Many many moons ago, I set up a news alert on Google News to send me a ping whenever a news story mentioned ResearchBuzz. I always liked to see where news and mentions ended up. As you might imagine, that Google Alert went very silent last year when ResearchBuzz lapsed into a semi-coma.
So imagine my surprise when I started getting a fair number of Google Alerts within the last few weeks for ResearchBuzz. I’ve been posting more, but not enough that would warrant an avalanche of news mentions. And the summaries were mostly business-related stories. Where were all these new mentions coming from?
I finally went over to Google News (http://news.google.com) and ran a few searches. It didn’t take long to figure out that Google News was being a little more flexible with my searches than I intended. Fortunately there’s an easy remedy.
At the moment (a while after I first noticed this problem) there are three results for the query ResearchBuzz on Google News. Only one of them — a mention by the Search Engine Journal — is about this site. (Thanks, Search Engine Journal!) The other two are about business. Looking at them both I see they both mention publicly-traded companies with a set of research links that includes this: Research, Stock Buzz.
So Google News is taking my ResearchBuzz query and turning into something like “Research * Buzz”. And while I appreciate some flexibility in my searches — especially as the data pool for news is much smaller than that for the Web — it doesn’t find me information I need.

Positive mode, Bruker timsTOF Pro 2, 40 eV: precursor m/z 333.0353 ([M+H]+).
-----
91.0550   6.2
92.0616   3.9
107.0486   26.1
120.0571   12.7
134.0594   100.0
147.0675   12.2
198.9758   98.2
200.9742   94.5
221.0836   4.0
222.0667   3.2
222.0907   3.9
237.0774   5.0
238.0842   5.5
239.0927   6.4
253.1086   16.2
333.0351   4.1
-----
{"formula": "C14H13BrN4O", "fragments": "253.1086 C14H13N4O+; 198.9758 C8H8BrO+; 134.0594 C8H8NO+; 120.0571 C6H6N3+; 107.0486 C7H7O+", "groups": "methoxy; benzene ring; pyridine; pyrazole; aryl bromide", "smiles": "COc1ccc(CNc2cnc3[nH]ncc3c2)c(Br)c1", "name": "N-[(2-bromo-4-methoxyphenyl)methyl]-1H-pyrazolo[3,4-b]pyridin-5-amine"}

I took a look at the Google News preferences, but while you can change whether or not you can get suggestions, you can’t really change whether or not Google alters your search term. You CAN make sure that Google News searches for your query exactly as you enter it by using a + in front of your search term. Enclosing it in quotes will also do the trick.
This particular Google search quirk isn’t NEARLY as irritating as searching for words, looking in a page cache, and then discovering they’re not there. But it is leading me to think about “best practices” for setting information traps with Google Alerts. Quotes all the time? Plus marks? More test searches so I can make sure ahead of time that I’m getting only the results I want? I haven’t decided yet.